The Hebrew month of Elul which precedes Rosh Hashanah has likewise became a sort of preparatory time of repentance and spiritual preparation. The shofar is sounded daily at the morning service (except on the Sabbath) and Psalm 27 is read. Special penitential prayers, Selihot, are recited. It is customary to visit the graves of one's departed family members before Rosh Hashanah, during the month of Elul.

These special penitential prayers, Selihot, are recited in the Ashkenazi tradition during the last four to nine days of Elul, while in the Sephardi tradition daily throughout the month. Selihot comes from the Hebrew rootword s-l-h which means "to forgive."

In the home  

Festival candles are lit at sunset in the home and the blessing over the wine, the Kiddush, is recited at the table. The  Shehe'heyanu prayer is then recited, thanking God for the gift of life and for having brought us to this season.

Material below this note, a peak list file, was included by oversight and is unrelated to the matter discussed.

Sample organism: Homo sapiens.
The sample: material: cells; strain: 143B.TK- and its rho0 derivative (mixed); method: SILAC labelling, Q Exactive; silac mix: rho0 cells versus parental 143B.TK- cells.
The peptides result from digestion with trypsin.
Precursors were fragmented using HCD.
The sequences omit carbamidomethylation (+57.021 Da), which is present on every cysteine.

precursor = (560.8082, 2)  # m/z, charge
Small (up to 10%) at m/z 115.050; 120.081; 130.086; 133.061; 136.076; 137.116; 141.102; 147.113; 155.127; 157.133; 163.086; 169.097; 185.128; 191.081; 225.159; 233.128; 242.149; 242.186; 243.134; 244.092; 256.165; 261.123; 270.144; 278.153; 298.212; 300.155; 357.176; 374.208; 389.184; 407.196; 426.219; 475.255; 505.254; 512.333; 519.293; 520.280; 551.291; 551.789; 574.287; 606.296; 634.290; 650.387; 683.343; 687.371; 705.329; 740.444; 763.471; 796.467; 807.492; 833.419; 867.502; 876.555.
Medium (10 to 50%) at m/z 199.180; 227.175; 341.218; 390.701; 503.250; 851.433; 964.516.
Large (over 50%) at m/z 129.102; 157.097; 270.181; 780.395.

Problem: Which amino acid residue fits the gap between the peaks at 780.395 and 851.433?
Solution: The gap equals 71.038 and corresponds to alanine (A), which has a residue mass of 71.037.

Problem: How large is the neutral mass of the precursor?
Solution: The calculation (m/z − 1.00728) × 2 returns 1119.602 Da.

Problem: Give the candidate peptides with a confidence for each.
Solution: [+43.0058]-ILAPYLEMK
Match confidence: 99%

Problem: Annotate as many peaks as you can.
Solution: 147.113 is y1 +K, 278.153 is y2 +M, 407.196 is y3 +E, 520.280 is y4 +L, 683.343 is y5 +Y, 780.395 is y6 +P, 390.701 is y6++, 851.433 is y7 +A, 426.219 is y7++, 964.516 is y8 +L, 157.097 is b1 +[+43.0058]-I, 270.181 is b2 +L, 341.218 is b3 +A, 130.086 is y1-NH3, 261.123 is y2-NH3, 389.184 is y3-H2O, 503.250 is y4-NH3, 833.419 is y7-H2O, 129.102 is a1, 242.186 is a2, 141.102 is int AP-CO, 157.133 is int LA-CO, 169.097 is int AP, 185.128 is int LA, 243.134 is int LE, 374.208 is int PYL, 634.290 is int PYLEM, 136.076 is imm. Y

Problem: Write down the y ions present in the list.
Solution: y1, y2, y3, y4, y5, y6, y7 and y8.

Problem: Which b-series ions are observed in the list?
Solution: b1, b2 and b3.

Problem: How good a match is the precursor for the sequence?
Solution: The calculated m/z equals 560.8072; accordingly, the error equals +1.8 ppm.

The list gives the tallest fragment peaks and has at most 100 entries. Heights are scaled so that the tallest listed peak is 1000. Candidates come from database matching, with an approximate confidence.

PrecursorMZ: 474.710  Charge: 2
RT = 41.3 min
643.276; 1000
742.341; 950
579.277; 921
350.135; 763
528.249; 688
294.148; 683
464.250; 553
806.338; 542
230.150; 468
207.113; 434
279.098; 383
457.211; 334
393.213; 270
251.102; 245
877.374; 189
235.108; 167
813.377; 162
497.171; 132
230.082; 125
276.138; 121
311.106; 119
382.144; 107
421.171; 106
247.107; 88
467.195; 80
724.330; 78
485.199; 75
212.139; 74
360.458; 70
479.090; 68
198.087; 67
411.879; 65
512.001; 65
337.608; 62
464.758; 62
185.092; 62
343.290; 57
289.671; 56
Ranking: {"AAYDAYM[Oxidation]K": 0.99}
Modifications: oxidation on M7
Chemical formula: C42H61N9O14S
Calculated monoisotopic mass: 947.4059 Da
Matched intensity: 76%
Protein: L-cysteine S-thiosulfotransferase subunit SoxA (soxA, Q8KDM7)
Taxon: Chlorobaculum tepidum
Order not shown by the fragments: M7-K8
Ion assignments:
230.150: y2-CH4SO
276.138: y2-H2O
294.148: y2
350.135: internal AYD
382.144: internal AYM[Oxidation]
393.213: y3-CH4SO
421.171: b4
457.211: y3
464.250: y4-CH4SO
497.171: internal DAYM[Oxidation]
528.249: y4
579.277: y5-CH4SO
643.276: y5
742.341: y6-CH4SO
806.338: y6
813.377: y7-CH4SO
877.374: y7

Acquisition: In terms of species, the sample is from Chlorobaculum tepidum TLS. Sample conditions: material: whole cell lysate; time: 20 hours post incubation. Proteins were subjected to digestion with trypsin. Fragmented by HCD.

Barukh atah Adonai eloheinu melekh ha'olam, she'hecheyanu v'kiymanu v'higiyanu laz-mahn ha-zeh. (Praised are You, Sovereign of the Universe, for granting us life, for sustaining us, and for enabling us to reach this season.)

This blessing is also recited when eating a new fruit for the first time in a season. Apples are dipped in honey, expressing the hope that the coming year will be one of goodness and sweetness. It is also customary to recite the Motzi (blessing over bread) over a round hallah, recalling a king's crown - hence God's kingship, or alternately, the ongoing continuity of the life cycle. Dishes are meant to augur well for the new year, such as apples dipped in honey. The Shehe'heyanu blessing, recited at first occasions, is recited over the festival itself. On the second night, however, a new fruit is eaten in order to be able to recite the Shehe'heyanu blessing once again.

Barukh atah Adonai eloheinu melekh ha'olam, asher kid-shanu be'mitzvotav ve'tzivanu le-hadlik ner shel Yom Tov (when the festival falls on Shabbat, the concluding words are "ner shel Shabbat v'Yom Tov"). (Praised are You, Sovereign of the Universe, who has sanctified us with Your mitzvot and has commanded us to kindle light for the festival.) 

Traditional foods

A round hallah suggest God's crown (kingship being a central theme), as well as the continuing cycle of life. Apples dipped in honey express the wish for a sweet and fruitful year.